Bill amendment sparks debate on land acquisition procedures

Author: | Published: 1 Aug 2012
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The proposal to amend the Land Acquisition Bill, introduced by the Minister of Rural Development in the Lok Sabha, was cleared on September 2011 by the Union Cabinet and is now under review for revision. The amendment, once passed, will revolutionalise legal procedures for acquiring land in India.

The Bill

The Bill proposes 'unified legislation for the acquisition of land and adequate rehabilitation mechanisms for all affected persons', and will replace the Land Acquisition Act, 1894. Once passed, it will be the first national law in the country that governs resettlement and rehabilitation issues involved in land acquisition.

The Bill requires the consent of at least 80% of landowners affected by the acquisition of land for private projects. It has also set out minimal compensation standards for resettlement and rehabilitation in the land acquisition process. In addition, the Bill has proposed a centralised authority for handling land disputes, with appeal to the High Court. And private parties will now need to file intimation with district collectors should they have the intention of purchasing land.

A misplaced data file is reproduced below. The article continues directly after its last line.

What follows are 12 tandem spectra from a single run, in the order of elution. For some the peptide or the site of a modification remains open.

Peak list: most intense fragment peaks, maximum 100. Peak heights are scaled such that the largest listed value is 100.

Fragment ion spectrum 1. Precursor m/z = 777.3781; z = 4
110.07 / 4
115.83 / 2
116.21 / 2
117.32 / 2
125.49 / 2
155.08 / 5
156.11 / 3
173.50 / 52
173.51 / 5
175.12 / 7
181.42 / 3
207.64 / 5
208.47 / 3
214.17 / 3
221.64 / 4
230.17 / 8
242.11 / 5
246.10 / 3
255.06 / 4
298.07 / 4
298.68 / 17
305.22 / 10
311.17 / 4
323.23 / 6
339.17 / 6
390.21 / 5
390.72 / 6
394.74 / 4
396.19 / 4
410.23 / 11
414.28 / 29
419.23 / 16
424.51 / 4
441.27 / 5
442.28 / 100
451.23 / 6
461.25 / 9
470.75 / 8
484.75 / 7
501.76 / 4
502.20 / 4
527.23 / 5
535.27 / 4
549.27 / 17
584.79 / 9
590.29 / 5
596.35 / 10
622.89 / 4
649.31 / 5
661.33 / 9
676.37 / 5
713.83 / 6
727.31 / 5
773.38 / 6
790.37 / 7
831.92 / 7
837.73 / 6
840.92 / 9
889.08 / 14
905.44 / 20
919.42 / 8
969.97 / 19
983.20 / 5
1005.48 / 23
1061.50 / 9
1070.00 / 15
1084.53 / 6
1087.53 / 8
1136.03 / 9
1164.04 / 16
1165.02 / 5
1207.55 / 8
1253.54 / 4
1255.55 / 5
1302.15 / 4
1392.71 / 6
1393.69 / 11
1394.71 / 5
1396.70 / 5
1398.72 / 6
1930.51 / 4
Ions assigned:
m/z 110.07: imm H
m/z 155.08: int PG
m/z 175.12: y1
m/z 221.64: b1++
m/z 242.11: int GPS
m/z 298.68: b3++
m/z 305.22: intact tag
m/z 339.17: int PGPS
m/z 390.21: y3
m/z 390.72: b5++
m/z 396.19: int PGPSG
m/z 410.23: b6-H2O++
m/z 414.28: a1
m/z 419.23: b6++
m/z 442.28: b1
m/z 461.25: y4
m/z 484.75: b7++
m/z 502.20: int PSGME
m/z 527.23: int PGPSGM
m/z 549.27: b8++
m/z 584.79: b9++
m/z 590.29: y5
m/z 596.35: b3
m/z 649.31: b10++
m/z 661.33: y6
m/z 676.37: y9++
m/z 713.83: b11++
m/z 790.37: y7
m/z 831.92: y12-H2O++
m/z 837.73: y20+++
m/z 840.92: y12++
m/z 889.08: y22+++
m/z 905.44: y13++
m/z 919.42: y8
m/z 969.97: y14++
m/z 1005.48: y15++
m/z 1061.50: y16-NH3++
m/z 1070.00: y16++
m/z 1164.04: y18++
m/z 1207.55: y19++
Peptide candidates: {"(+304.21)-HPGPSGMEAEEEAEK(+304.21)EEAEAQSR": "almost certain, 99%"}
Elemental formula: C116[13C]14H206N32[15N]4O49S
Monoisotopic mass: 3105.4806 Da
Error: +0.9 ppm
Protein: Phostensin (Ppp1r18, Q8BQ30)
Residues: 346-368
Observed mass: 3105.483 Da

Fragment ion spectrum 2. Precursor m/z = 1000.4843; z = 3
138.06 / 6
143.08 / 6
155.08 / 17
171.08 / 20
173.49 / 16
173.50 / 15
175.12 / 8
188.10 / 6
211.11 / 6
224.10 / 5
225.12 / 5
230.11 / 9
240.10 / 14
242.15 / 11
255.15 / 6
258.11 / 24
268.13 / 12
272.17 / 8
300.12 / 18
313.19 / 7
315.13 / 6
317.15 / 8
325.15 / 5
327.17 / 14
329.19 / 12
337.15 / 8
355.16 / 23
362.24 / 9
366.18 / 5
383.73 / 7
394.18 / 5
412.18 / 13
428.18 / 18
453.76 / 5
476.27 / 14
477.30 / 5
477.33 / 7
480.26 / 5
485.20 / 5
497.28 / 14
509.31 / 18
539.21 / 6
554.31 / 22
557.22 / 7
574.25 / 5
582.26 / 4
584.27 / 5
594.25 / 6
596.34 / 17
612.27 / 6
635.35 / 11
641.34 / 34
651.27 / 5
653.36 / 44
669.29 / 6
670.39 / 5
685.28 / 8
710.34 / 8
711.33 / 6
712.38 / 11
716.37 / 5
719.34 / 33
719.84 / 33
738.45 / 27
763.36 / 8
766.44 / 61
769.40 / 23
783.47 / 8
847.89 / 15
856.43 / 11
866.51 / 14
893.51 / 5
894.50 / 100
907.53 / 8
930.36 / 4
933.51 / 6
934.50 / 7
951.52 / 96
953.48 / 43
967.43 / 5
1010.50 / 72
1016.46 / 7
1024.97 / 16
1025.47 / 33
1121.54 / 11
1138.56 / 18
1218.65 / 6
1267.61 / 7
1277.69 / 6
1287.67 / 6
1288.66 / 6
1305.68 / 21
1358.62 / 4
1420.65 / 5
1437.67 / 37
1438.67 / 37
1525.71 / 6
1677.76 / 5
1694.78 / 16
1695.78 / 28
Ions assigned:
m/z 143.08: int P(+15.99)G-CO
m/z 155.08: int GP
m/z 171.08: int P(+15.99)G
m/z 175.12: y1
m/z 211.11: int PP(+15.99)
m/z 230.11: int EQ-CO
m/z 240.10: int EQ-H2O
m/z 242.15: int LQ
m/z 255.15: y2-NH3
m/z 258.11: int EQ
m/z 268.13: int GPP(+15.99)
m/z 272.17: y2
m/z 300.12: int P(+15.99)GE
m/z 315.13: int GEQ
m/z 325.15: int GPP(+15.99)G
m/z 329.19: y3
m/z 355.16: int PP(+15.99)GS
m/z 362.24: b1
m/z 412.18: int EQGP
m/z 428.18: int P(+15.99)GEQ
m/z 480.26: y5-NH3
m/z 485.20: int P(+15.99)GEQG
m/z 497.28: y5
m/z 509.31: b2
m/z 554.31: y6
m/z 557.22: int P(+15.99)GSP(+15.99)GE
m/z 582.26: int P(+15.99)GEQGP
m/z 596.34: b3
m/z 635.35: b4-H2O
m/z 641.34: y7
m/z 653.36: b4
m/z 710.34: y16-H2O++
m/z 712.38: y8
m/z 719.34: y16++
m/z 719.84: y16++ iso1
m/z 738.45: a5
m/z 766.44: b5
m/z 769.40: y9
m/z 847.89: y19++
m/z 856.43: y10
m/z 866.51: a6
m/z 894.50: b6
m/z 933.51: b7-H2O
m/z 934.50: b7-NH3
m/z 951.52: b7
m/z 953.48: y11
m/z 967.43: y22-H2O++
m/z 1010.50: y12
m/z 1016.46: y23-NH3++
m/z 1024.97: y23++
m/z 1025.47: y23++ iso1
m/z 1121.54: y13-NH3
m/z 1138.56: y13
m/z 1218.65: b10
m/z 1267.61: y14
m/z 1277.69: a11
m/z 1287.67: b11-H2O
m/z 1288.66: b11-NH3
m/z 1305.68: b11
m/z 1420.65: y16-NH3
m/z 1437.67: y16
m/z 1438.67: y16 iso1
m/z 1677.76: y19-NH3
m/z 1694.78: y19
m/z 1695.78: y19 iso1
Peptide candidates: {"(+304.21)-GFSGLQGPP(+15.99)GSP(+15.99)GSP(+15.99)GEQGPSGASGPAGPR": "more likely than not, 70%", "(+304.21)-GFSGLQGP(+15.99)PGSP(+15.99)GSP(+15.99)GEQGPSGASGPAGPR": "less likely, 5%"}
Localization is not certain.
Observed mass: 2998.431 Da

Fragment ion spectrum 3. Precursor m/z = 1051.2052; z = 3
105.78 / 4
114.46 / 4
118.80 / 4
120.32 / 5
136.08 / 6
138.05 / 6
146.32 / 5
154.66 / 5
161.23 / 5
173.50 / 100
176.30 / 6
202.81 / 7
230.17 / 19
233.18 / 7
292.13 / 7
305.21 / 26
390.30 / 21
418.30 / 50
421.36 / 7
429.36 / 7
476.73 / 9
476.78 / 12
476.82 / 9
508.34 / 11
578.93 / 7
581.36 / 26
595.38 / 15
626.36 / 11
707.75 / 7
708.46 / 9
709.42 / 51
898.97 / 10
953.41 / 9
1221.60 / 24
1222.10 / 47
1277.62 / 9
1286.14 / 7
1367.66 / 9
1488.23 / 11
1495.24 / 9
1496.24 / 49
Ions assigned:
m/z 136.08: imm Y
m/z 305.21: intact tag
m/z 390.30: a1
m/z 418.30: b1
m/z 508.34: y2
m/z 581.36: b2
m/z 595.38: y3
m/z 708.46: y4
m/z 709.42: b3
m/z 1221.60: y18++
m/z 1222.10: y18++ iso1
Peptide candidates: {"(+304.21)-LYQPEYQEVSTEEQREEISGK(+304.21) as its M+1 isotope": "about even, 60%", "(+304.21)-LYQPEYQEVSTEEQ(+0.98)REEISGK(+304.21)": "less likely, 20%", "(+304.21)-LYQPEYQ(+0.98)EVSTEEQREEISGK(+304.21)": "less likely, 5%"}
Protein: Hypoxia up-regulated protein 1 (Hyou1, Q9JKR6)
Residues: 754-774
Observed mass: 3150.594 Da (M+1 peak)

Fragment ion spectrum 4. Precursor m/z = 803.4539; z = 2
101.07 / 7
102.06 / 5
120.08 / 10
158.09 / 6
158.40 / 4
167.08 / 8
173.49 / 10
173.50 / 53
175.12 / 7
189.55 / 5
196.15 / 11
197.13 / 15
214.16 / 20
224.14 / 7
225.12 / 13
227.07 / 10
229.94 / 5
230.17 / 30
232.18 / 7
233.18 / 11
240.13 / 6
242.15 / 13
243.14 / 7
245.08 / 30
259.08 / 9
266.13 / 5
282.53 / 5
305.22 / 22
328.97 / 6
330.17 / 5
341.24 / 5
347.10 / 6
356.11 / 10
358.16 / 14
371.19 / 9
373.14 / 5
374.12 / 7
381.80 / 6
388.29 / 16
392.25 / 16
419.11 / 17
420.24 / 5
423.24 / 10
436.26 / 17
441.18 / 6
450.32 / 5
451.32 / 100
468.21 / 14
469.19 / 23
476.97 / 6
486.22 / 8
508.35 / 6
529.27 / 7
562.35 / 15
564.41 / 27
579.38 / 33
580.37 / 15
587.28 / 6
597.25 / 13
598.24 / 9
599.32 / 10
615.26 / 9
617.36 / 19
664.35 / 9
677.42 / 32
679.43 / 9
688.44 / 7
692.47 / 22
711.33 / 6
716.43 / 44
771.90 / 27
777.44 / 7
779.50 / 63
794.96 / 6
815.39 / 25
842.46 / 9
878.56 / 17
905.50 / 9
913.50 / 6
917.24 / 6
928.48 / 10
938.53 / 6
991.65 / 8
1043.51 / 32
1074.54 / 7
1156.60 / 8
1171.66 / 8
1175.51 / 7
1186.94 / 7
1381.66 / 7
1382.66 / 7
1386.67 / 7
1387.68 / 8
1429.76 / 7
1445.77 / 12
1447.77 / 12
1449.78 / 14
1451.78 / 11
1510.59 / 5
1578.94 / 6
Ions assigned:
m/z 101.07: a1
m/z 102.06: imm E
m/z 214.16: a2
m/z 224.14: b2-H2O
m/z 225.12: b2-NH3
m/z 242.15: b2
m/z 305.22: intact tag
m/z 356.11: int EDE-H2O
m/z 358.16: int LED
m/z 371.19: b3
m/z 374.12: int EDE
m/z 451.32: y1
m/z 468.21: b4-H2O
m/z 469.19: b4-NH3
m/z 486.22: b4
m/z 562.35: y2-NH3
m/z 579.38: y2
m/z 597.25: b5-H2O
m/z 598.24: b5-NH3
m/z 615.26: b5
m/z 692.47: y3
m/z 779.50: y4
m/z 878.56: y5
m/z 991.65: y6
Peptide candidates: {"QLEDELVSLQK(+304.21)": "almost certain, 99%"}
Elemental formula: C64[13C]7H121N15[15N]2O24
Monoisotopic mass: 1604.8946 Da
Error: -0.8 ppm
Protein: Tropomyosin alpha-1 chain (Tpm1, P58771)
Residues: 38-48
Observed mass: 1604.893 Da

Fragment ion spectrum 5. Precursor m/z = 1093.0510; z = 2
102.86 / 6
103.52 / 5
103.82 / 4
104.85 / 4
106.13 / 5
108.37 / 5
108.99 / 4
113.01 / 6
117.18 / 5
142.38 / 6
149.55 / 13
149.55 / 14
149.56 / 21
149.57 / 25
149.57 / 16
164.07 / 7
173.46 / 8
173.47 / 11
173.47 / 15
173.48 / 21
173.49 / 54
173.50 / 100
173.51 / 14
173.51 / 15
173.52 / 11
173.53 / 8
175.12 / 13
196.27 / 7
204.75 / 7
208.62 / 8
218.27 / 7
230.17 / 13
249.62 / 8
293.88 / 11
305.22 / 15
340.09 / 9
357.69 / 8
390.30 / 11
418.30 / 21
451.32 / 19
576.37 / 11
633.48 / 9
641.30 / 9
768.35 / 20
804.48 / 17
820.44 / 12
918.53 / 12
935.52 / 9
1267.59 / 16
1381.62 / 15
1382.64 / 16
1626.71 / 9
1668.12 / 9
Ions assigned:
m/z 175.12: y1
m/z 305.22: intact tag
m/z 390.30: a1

Prior to the Bill, there was no centralised mechanism in India for handling land disputes. Despite much effort spent in amending the Land Acquisition Act 1894, there remained the absence of a national law that addressed fair compensation and fair rehabilitation in cases where displacement was involved in land acquisition. And no previous rules regarding mandatory consent were required when acquiring land.

In recent years, displacement issues relating to land acquisition have received more attention as development and construction projects have been expanding across the country. Villagers and non-government organisations (NGOs) have voiced their concerns and have protested against forced acquisitions and displacements. And recent court decisions have demonstrated a stronger awareness of the rights of landowners.